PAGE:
硒、维他命E如何增加前列腺癌风险


  【24drs.com】SELECT(Selenium and Vitamin E Cancer Prevention Trial」研究,试图确认硒和维他命E这些补充品是否可以预防前列腺癌,备受瞩目的新资料显示,这两种抗氧化剂确实对男性有风险。
  
  如之前所报告的,硒或维他命E补充品对男性没有预防效果;事实上,对于某些男性,这些补充品会增加前列腺癌风险。
  
  这篇新研究在线发表于2月22日美国国家癌症研究院期刊,探讨服用这些补充品的男性中有哪里些人的前列腺癌风险高与其原因。
  
  不过,研究者之一表示,该试验的公卫信息依旧是相同的。
  
  第一作者、西雅图Fred Hutchinson癌症研究中心Alan Kristal博士在声明中表示,使用这些补充品的男性应停用;硒或维他命E都没有任何已知的助益,只有风险;许多人认为饮食补充有益、或至少没有害处,这是错误的观念。
  
  研究世代是SELECT试验的4,856名男性,这篇大型第3期安慰剂控制试验共有超过35,000名男性,被随机指派服用高剂量维他命E (400 IU/天)和/或硒(200 μg/天)补充品。
  
  SELECT试验始于2001年,预计进行12年,但是在2008年提早结束,当时研究对象平均服用这些补充品5年;研究结果显示,硒没有保护效果,维他命E会增加前列腺癌风险。
  
  虽然停止使用这些补充品,但该研究并未终止,继续追踪2年后,服用维他命E的男性,其前列腺癌风险在统计上显著增加了17%,就如同之前的报告。
  
  值得注意的是,服用单一种补充品、或两种都有服用者,其前列腺癌侦测率都比安慰剂组高(但只有维他命E组的差异达统计上的显著意义)。
  
  硒是存在于植物如米、小麦、巴西坚果以及海鲜和肉类的非金属微量元素,在之前的大型皮肤癌预防试验中,硒和前列腺癌风险降低有关。
  
  根据国家癌症研究院指出,硒是一种可以帮助控制导致癌症之细胞损伤的抗氧化剂。
  
  维他命E广泛存在于多种食物,特别是蔬菜、蔬菜油、坚果和蛋黄;维他命E和硒一样被视为抗氧化剂。
  
  在这篇新的案例–世代研究中,1,739名男性在SELECT试验期间被诊断有前列腺癌,另3,117名男性则无 。
  
  Kristal博士等人发现,在没有使用补充品的情况下,开始时的硒浓度值和前列腺癌风险无关;不过,他们也发现,开始时的数值低和数值高的男性之间,补充品的影响大有差异;特别是的,硒补充品增加了开始时硒数值高之男性的前列腺癌风险。
  
  在SELECT试验开始之前,即有证据认为硒补充品对于已经摄取足够营养的男性并无帮助。
  
  因此,研究者在开始时测量研究对象脚趾甲的硒浓度。他们解释,计画检视这个补充品是否只对那些开始时硒数值低的男性有助益。
  
  相反的,他们发现,开始时硒数值高的男性服用硒补充品会使高等级癌症风险增加达91% ( P= .007);换句话说,硒数值对于这些男性变成是有毒性的。
  
  研究者也报告指出,维他命E增加了男性的前列腺癌风险,但只有那些开始时硒数值低者;特别的是,硒数值低而被随机指派接受维他命E的男性中,前列腺癌整体风险增加达63% ( P= .02),而高等级癌症风险增加达111% ( P= .01)。
  
  这或许可以解释为何在2008年SELECT试验的结果中,只有随机指派接受维他命E之男性的前列腺癌风险高,而非同时接受维他命E和硒者。
  
  Kristal博士等人写道,基础科学有一些证据支持动力学概念;长久以来,维他命E和硒之间即被假设有交互作用,因为它们可以防止脂质过氧化。
  
  他们认为,硒不论来自饮食或补充品,可能可以保护男性来自维他命E的伤害,所以,低浓度的硒对于男性不一定有伤害。
  
  不过,研究者报告指出,这些新结果和探讨补充品与癌症的医学文献一致,对于健康者并无好处。
  
  他们写道,文献认为,补充品的效果取决于使用者的营养状态,这类补充品对于有足够营养者,会导致超乎生理需求之曝露,因而无效益或增加癌症风险。
  
  资料来源:http://www.24drs.com/professional/list/content.asp?x_idno=7057&x_classno=0&x_chkdelpoint=Y
  

How Selenium, Vitamin E Increase Prostate Cancer Risk

By Nick Mulcahy
Medscape Medical News

New data from the much publicized Selenium and Vitamin E Cancer Prevention Trial (SELECT), which sought to determine whether these supplements could protect against the development of prostate cancer, confirm that both antioxidants can be risky business for men.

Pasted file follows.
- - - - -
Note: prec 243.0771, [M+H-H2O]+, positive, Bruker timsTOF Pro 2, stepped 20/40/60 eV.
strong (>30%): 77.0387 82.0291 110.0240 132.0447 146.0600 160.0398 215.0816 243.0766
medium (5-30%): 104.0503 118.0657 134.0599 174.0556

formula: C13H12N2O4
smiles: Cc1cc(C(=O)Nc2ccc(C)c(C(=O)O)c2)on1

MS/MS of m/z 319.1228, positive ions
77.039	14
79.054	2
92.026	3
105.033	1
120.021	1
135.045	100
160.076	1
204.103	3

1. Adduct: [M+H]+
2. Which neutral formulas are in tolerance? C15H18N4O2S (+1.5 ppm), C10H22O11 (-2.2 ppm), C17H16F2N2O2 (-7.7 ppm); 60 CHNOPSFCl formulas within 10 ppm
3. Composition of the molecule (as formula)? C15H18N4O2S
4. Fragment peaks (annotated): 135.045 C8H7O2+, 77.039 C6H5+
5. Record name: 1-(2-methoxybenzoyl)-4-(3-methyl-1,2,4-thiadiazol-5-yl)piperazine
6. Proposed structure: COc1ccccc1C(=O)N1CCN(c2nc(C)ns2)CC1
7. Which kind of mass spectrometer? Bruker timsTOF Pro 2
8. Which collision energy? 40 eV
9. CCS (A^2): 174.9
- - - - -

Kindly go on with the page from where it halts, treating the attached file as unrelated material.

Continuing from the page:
As previously reported, men receive no preventive benefit from either selenium or vitamin E supplements; in fact, for certain men, these supplements actually increased the risk for prostate cancer.

The new study, published online February 22 in the Journal of the National Cancer Institute, explored which men who take these supplements are most at risk for prostate cancer, and why.

However, the ongoing public health message from the trial remains the same, said a trial investigator.

"Men using these supplements should stop, period. Neither selenium nor vitamin E supplementation confer any known [health] benefits — only risks," said lead author Alan Kristal, DrPH, from the Fred Hutchinson Cancer Research Center in Seattle, in a press statement.

"Many people think that dietary supplements are helpful or at the least innocuous. This is not true," he added.

The cohort of 4856 men was culled from SELECT, the larger phase 3 placebo-controlled trial in which more than 35,000 men were randomized to high-dose vitamin E (400 IU/day) and/or selenium (200 μg/day) supplements.

SELECT began in 2001 and was expected to run for 12 years, but it was stopped early, in 2008, after participants had been on the supplements for an average of 5 years. The results demonstrated that there was no protective effect from selenium and suggested that vitamin E increased prostate cancer risk, as reported by Medscape Medical News.

Although the use of the supplements stopped, the study actually continued. After 2 years of follow-up, the men who took vitamin E had a statistically significant 17% increased risk for prostate cancer, as previously reported.